The VNAF used C-47s also. A shortage of Vietnamese pilots in early 1962 caused the USAF to assign American pilots to the VNAF airlift squadrons. As a result, 30 American officers arrived in April 1962 to serve as copilots on otherwise all-Vietnamese C-47 crews. This was followed by a second contingent of American pilots who replaced the original 30 in the spring of 1963 and stayed until later that year when Vietnam began using its own copilots. The small Farm Gate detachment and the VNAF airlift squadrons, however, were insufficient to handle the growing requirements for air mobility within the Southeast Asian Theater. Air Force Chief of Staff, General Curtis LeMay, concluded that the lack of aerial port facilities, poor command and control, and communications prevented the operation of an effective airlift system. By the end of 1962, two C-123 Provider units, the 315th Troop Carrier Group (redesignated the 315th Air Commando Group, 8 March 1965) and the 8th Aerial Port Squadron were in place at Tan Son Nhut Air Base in Saigon. A third C-123 squadron was stationed at Da Nang Air Base in 1963 and a fourth at Tan Son Nhut in October 1964 following the Gulf of Tonkin incident in August. The C-123’s ability to land on short, unimproved fields proved invaluable and the four units served in Vietnam until the end of the war.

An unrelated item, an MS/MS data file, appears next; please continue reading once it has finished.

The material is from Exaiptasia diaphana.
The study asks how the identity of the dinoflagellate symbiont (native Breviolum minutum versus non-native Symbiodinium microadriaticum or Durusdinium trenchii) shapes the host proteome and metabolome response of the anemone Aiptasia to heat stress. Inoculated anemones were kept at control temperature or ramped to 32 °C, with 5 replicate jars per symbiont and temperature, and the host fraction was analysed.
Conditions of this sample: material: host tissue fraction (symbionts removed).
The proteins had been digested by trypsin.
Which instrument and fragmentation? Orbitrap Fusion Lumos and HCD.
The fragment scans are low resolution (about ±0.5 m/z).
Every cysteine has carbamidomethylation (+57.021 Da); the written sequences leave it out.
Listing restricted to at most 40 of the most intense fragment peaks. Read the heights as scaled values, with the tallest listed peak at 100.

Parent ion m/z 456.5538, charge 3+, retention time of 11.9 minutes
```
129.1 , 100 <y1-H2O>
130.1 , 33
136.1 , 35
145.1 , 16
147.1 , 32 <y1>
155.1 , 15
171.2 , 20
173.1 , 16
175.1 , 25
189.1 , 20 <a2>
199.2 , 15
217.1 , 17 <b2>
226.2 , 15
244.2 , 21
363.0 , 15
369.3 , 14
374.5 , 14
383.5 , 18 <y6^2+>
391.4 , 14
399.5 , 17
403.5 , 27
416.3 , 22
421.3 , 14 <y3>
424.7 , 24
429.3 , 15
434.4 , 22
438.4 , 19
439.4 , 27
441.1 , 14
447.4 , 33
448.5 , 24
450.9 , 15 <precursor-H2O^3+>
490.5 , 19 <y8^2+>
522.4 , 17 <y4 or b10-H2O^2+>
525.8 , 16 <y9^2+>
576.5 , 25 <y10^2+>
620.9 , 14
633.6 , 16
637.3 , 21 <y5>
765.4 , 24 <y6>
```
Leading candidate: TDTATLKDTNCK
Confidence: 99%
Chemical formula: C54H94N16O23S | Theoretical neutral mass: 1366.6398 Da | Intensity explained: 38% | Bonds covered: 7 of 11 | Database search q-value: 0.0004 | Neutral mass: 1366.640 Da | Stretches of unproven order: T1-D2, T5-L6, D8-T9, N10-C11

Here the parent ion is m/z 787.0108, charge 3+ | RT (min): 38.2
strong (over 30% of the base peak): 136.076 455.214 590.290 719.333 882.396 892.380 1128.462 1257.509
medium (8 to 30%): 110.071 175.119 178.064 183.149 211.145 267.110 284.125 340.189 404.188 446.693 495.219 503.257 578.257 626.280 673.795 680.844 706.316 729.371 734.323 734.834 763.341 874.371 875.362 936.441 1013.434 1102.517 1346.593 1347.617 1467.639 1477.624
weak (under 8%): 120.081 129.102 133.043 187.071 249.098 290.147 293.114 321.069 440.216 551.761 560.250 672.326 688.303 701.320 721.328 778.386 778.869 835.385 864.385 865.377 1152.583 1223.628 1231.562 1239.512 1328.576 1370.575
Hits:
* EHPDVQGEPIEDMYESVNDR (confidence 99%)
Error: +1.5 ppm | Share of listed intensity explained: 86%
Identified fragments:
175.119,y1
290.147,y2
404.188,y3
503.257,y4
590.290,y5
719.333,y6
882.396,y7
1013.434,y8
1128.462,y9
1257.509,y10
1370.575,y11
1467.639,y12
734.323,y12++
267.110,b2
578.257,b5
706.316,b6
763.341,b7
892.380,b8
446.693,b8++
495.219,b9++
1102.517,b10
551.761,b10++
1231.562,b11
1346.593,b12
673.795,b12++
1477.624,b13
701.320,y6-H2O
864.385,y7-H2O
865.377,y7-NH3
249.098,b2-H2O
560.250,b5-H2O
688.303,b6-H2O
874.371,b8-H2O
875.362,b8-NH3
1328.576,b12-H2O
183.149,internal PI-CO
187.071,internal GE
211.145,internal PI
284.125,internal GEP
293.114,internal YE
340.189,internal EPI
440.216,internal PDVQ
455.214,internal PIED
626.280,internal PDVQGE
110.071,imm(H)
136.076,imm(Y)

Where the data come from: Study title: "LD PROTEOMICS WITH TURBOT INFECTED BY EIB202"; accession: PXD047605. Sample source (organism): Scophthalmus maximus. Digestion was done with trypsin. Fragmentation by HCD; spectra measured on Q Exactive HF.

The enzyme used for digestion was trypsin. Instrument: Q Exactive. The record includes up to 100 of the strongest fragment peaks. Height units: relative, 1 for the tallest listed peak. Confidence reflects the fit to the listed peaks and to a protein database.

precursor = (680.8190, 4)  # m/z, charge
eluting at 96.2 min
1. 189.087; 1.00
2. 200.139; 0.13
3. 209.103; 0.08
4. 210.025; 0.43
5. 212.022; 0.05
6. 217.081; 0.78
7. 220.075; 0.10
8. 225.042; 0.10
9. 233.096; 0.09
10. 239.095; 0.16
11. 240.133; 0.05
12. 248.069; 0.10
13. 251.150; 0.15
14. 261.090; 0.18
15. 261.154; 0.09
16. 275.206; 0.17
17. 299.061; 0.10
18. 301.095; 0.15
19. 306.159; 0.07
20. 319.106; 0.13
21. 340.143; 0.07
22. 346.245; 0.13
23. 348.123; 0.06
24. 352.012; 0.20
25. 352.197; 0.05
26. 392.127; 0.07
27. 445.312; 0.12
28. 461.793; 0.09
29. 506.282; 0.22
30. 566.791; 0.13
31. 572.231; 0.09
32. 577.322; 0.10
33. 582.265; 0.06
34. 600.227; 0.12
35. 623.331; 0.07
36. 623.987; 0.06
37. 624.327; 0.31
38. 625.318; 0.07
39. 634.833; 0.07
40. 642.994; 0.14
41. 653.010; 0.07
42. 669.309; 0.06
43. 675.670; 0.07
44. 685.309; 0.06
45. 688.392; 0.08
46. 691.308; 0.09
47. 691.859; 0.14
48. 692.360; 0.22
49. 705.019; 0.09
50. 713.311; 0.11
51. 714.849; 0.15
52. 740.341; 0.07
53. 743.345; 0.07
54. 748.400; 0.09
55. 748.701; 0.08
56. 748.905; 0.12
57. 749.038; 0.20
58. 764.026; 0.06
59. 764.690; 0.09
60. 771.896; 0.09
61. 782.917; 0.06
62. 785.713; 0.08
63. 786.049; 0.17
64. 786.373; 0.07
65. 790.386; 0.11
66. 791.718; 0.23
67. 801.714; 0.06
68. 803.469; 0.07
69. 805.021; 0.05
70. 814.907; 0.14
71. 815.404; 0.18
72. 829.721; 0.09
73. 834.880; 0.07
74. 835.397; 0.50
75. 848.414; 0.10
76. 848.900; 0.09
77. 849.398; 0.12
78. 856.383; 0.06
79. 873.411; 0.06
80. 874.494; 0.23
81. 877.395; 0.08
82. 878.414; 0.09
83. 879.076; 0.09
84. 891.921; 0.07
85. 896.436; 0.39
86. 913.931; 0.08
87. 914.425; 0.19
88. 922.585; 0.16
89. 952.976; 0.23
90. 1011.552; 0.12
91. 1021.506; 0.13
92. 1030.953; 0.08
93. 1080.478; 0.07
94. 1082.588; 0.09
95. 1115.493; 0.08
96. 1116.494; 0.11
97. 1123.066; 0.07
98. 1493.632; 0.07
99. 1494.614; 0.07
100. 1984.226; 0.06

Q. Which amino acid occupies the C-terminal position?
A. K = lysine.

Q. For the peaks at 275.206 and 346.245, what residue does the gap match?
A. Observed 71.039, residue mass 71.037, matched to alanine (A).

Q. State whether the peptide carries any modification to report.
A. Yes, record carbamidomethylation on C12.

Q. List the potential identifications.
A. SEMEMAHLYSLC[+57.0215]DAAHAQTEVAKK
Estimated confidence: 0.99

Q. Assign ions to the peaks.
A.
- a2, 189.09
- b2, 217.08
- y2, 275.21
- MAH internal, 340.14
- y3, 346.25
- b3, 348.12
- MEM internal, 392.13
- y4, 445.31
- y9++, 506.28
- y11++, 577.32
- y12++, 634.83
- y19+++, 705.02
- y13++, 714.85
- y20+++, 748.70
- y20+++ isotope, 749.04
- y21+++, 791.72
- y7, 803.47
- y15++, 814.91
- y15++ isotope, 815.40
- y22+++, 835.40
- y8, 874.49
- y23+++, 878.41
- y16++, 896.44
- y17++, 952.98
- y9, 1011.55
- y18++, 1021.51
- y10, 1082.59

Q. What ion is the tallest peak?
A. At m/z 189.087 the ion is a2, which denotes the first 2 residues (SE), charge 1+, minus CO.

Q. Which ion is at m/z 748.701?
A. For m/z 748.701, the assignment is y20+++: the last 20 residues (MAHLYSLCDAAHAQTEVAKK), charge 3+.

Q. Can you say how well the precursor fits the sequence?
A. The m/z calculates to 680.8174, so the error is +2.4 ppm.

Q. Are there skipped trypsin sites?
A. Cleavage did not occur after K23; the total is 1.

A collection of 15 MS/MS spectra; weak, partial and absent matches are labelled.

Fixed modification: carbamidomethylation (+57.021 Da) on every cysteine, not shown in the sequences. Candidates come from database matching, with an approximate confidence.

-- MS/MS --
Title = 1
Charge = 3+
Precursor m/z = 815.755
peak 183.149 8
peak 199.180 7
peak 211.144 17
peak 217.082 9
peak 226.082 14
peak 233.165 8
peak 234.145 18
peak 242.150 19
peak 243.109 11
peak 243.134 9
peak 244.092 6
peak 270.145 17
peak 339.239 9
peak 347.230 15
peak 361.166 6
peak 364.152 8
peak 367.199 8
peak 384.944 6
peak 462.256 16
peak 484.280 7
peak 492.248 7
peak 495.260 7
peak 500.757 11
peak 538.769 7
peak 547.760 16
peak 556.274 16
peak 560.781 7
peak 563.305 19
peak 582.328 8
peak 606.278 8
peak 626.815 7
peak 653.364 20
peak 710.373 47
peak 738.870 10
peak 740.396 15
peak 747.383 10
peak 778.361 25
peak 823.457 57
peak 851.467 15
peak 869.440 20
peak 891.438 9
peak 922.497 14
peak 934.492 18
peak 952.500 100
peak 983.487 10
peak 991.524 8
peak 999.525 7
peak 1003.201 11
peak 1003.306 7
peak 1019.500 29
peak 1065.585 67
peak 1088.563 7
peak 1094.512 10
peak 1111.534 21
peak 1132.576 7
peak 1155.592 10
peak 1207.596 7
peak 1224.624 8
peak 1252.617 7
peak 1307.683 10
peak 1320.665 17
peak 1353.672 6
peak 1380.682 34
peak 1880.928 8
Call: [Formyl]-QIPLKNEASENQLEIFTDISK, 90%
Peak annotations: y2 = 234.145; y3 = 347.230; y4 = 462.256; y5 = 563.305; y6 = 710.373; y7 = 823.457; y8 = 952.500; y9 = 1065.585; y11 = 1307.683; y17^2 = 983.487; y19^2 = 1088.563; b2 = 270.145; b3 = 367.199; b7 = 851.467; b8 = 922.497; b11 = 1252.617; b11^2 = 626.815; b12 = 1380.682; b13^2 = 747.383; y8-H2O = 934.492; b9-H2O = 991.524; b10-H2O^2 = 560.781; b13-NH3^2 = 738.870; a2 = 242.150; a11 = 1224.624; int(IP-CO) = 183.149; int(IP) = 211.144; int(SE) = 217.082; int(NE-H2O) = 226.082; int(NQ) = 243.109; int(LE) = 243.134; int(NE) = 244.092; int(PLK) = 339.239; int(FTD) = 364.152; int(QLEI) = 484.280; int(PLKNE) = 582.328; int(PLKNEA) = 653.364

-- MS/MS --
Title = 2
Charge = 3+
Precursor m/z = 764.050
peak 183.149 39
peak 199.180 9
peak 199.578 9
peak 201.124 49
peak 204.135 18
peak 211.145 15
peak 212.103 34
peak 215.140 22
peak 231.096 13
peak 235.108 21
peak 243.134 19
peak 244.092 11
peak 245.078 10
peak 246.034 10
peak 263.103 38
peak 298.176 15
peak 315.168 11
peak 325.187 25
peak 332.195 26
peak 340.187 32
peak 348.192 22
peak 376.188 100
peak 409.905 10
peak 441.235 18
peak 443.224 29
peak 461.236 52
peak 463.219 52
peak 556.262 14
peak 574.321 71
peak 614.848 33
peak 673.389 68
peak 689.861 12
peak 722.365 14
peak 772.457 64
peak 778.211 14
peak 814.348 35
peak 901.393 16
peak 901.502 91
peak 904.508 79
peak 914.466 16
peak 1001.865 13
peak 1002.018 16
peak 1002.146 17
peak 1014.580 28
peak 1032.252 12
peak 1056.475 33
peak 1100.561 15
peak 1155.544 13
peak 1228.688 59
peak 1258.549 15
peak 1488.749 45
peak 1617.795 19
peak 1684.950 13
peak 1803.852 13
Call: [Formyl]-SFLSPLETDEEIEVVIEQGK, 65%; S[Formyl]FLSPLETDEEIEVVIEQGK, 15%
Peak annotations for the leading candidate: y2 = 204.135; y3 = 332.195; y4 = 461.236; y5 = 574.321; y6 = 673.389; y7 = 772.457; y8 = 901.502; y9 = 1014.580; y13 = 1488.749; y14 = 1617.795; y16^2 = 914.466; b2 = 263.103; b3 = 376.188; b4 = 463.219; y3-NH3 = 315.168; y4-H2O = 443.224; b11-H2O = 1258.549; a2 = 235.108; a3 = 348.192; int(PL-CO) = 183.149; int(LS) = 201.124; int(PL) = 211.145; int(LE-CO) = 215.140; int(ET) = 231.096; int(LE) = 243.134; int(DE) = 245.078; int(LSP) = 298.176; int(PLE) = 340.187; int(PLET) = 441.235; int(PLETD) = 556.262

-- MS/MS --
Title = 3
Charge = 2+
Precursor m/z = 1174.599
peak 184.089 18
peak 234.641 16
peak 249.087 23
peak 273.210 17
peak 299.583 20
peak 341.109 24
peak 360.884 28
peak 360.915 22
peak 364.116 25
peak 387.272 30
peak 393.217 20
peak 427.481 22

The C-130 Hercules flew the bulk of the tactical airlift missions during the Vietnam War, with the C-7 Caribous, the C-123 Providers, and the Australian Wallabies (Caribous) contributing substantially. When President Lyndon B. Johnson ordered American ground units into South Vietnam, the C-130s airlifted the initial Marine battalion from Okinawa to Da Nang in March 1965. Two months later, these same C-130s airlifted the first regular Army troops, the 173rd Airborne Brigade, from Okinawa to South Vietnam.
By the end of 1965, the 315th Air Division had 32 C-130s stationed at Tan Son Nhut, Vung Tau, Nha Trang, and Cam Ranh Bay Air Bases. The C-130, unlike the C-7 or the C-123, had a high-load capacity, on-board navigational radar and a 24-hour-a-day capability. At first, the 315th restricted the C-130s to airfields with runways of more than 3,500 feet. The C-123 carried cargo to the marginal forward airstrips. Tactical Air Command and Headquarters USAF, however, pressured the air division to exploit the C-130’s proven assault capabilities. The 315th relented and in 1965 directed that all C-130s would operate to all airfields within the aircraft’s performance characteristics. The expanded role of the C-130 fit with General William Westmoreland’s (Commander of U.S. Forces in Vietnam) offensive and mobile tactics against the Communists in South Vietnam.